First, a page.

Then there is a matter that no one seems to be discussing: Some people just love to drive! Being stuck with an automated car can take away the sense of control and independence that we feel out on the open road. As any Nascar or Indy race fan will tell you, they aren’t giving up the thrill of control and acceleration to autonomous vehicles.
Other Automated Vehicles
The first thing we think of when someone mentions automated vehicles are the cars that we drive every day. But those are not the only ones. I remember visiting the Docklands area of London more than a decade ago.
It seemed funny that the driver on the Docklands Light Railway was sitting back and reading the newspaper. That setup is probably more common than we realize. You’ve probably also heard that airline pilots do very little these days, while the huge jets that they allegedly fly are automatically controlled by onboard computers.
Automation could be implemented in any of the transportation systems we use, and industrial systems seem to use as much automation as possible. Assembly lines in manufacturing plans are automated, and robotic vehicles often defy classification. Automation seems to be everywhere.
While writing this article I met an Arkansas farmer who told me his automation story. He said that the tractors that work the soil now do it all without the benefit of a driver. The old farmer told me that young fellows in central control rooms run the automated farm vehicles now. Some of the tractors don’t even have steering wheels — which means that the old farmer couldn’t drive them even if he wanted to.
Who’s In Control with Autonomous Vehicles?
When we drive down the highway in our private vehicles, we know who is in control. We know who is pressing the accelerator, who is turning the wheel, who is applying the brake. We know who is monitoring the gauges and adjusting the radio volume. We are.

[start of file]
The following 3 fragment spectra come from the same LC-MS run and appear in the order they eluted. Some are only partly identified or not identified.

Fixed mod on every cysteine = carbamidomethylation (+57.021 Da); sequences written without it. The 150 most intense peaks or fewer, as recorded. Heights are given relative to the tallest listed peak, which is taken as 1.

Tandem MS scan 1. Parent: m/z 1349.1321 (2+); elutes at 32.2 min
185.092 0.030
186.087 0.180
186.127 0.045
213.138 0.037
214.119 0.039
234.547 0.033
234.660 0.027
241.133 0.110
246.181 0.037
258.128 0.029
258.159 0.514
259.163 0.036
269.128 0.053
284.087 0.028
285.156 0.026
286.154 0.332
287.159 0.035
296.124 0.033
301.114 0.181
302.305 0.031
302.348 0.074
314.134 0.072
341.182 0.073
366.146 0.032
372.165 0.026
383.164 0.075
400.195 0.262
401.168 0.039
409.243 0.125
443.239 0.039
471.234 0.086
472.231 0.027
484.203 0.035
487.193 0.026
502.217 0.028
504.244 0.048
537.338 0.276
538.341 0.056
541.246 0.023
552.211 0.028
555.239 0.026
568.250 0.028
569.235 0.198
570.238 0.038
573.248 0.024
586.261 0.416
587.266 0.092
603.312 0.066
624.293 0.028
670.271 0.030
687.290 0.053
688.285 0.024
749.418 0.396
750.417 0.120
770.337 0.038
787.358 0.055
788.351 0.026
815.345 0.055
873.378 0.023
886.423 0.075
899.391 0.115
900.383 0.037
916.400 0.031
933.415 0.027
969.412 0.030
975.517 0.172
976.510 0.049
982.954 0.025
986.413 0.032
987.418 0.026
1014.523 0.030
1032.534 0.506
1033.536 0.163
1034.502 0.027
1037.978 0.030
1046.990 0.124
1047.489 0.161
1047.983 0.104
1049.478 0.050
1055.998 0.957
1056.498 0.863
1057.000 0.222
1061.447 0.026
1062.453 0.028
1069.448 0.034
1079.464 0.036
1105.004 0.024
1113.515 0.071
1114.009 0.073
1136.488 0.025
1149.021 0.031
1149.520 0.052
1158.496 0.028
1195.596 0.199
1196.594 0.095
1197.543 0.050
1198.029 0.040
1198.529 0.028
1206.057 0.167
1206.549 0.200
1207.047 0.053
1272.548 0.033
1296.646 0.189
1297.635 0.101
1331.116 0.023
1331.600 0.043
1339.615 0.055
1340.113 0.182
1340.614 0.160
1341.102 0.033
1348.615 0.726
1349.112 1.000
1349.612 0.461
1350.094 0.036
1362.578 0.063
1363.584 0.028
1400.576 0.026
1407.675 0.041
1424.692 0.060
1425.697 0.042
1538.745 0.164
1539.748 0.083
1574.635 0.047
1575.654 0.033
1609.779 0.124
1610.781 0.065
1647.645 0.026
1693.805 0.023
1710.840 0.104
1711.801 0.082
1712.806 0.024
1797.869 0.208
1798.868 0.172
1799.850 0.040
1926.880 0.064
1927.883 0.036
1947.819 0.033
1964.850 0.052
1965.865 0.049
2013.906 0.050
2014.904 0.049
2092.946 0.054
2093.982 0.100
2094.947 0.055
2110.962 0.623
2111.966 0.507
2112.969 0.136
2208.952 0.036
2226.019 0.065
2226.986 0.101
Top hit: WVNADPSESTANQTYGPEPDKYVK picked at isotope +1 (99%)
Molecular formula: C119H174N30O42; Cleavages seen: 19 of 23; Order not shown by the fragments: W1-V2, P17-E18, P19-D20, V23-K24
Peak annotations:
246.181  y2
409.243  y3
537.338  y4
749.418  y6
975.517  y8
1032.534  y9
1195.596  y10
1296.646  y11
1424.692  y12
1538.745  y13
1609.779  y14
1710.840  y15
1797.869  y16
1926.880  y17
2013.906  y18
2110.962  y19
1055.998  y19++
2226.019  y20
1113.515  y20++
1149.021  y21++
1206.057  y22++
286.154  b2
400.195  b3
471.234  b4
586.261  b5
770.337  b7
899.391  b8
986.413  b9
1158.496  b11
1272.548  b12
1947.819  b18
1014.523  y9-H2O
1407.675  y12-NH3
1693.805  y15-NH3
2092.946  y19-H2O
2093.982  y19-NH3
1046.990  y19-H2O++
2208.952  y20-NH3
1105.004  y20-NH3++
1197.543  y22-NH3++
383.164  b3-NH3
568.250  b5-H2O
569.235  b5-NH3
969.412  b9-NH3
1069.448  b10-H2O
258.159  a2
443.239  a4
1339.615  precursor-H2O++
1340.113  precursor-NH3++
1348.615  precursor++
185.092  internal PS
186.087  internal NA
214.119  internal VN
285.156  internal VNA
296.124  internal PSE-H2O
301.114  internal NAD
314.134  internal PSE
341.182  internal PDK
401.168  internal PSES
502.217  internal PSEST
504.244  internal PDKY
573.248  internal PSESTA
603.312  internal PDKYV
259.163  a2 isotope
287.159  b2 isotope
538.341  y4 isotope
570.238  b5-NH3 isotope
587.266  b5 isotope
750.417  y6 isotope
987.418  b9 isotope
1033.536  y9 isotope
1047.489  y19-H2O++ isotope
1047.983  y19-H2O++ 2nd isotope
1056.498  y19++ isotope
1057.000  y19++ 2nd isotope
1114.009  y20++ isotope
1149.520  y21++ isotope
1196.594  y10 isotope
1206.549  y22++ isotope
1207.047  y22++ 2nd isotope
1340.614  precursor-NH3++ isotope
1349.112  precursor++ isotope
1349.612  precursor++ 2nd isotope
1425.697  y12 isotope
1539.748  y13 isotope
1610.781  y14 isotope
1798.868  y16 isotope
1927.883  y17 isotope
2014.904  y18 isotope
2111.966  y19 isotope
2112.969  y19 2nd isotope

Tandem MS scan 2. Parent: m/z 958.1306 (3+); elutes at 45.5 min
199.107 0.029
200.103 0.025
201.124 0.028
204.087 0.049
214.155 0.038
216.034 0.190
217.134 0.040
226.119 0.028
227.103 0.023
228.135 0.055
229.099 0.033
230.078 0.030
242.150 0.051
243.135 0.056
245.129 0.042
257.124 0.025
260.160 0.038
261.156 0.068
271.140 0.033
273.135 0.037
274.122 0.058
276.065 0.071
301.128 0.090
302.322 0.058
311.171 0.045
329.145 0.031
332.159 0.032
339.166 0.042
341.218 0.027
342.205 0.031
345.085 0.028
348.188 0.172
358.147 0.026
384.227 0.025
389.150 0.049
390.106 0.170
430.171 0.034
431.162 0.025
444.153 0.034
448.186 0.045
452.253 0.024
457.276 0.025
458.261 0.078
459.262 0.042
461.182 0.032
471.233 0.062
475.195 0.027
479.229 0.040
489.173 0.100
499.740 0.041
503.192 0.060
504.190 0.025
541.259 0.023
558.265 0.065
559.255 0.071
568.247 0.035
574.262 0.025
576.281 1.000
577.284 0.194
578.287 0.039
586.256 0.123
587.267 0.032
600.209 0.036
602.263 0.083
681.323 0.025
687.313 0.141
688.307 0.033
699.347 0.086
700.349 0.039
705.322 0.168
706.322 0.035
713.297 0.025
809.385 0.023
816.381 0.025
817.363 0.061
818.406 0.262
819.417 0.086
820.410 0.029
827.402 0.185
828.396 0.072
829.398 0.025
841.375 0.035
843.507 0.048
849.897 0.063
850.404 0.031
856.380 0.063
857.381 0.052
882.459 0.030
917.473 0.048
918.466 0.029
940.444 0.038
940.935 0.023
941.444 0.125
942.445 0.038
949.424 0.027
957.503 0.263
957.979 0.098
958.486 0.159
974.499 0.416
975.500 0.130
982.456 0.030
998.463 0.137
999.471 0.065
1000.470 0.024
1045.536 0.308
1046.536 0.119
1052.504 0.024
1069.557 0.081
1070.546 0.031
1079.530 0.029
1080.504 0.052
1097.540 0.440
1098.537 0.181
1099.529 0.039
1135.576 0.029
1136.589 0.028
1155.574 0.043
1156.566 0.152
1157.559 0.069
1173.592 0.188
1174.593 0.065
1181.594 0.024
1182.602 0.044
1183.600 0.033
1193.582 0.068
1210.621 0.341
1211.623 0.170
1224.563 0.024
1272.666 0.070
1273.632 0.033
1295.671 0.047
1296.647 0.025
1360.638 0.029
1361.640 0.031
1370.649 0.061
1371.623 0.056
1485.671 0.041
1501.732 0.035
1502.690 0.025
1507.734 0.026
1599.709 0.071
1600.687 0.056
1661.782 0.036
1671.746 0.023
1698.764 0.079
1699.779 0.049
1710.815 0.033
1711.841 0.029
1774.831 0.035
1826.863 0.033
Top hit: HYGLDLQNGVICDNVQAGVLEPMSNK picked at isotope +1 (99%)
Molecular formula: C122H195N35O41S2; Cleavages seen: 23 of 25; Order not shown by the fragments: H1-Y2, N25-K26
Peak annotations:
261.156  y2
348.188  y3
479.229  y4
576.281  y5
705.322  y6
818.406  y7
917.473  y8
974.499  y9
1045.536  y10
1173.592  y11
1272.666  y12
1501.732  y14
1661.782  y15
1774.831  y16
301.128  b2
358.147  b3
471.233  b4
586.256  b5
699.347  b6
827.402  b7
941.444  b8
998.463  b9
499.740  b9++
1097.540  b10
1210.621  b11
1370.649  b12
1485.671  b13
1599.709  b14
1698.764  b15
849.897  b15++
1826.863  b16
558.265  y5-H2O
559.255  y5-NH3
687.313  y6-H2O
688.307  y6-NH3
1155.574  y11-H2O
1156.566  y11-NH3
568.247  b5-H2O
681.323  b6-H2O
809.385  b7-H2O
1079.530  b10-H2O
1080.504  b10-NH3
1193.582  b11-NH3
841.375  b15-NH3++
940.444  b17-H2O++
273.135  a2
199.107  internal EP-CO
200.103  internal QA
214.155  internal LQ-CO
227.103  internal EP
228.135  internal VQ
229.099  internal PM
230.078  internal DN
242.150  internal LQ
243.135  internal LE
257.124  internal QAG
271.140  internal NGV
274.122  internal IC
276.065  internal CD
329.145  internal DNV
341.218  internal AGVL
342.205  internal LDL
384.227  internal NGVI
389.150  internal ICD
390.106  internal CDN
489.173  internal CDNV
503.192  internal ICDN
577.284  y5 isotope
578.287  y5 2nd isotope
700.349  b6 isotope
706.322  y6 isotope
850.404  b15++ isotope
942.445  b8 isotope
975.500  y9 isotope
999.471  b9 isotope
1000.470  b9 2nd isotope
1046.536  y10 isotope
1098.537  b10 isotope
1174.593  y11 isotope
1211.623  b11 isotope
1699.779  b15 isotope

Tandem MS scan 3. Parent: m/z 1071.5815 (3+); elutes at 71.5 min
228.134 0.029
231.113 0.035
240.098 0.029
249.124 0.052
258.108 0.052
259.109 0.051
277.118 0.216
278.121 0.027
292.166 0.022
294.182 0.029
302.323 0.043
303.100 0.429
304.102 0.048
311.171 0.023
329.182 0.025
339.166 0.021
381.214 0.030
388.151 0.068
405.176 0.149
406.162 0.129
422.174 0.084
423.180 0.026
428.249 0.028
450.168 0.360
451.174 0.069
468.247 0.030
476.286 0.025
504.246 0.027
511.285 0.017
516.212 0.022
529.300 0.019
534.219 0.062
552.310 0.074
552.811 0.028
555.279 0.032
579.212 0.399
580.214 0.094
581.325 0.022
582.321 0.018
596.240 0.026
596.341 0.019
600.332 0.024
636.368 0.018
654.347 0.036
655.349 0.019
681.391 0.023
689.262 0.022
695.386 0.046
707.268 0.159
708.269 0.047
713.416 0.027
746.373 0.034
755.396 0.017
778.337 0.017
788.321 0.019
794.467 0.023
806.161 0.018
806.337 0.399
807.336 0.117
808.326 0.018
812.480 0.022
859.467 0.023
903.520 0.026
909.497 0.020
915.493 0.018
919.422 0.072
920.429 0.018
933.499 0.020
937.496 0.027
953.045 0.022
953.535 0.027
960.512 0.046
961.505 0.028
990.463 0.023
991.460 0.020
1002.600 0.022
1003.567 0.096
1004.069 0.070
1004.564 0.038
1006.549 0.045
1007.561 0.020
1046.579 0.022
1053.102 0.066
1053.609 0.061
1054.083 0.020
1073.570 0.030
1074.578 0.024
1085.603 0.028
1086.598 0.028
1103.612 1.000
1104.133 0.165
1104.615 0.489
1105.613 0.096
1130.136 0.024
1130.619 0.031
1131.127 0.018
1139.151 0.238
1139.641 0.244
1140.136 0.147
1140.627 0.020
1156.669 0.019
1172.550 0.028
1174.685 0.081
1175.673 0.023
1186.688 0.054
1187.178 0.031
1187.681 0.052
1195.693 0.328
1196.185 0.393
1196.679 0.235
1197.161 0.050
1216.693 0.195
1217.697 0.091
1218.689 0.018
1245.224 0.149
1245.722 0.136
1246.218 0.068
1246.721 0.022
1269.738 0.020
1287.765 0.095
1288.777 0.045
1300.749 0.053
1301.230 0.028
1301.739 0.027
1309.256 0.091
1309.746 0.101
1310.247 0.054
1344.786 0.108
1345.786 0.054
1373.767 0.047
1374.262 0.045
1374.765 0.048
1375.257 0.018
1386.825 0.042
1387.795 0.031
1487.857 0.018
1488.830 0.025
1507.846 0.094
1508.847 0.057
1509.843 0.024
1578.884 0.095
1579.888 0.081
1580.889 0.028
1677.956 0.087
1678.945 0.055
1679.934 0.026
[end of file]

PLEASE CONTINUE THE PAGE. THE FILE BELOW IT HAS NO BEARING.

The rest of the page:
But autonomous vehicles of the future will take advantage of another form of intelligence to make decisions. Artificial intelligence (AI), according to Encyclopedia Britannica, is “the ability of a digital computer or computer-controlled robot to perform tasks commonly associated with intelligent beings.” So-called driverless cars will actually be driven by artificial intelligence.
We already have many computers in our cars. These are called electronic control units (ECUs), and they manage vehicle systems such as engine, transmission, brakes, traction, and climate control. I wrote about it for Techopedia in an article called “Your Car, Your Computer: ECUs and the Controller Area Network”.
AI will take this computerized control much further. Writer Colin Pawsey says that AI could be the driving force in autonomous vehicle development. “Autonomous technology is set to transform the motor industry, but there are no clear paths for manufacturers,” he writes. “As the autonomous mobility industry takes shape, artificial intelligence could play a much bigger role.”
There is no stopping the technological advances that shape our society. Market forces will continue to shape how science is applied, and the success of any technology is directly related to how widely it is adopted in industry or public use. It’s like test driving a new car. If you like it you will buy it, and if you really like it you’ll be sure to let all your friends know. The next decade should tell us a lot about how well people like autonomous vehicles and the artificial intelligence that drives them.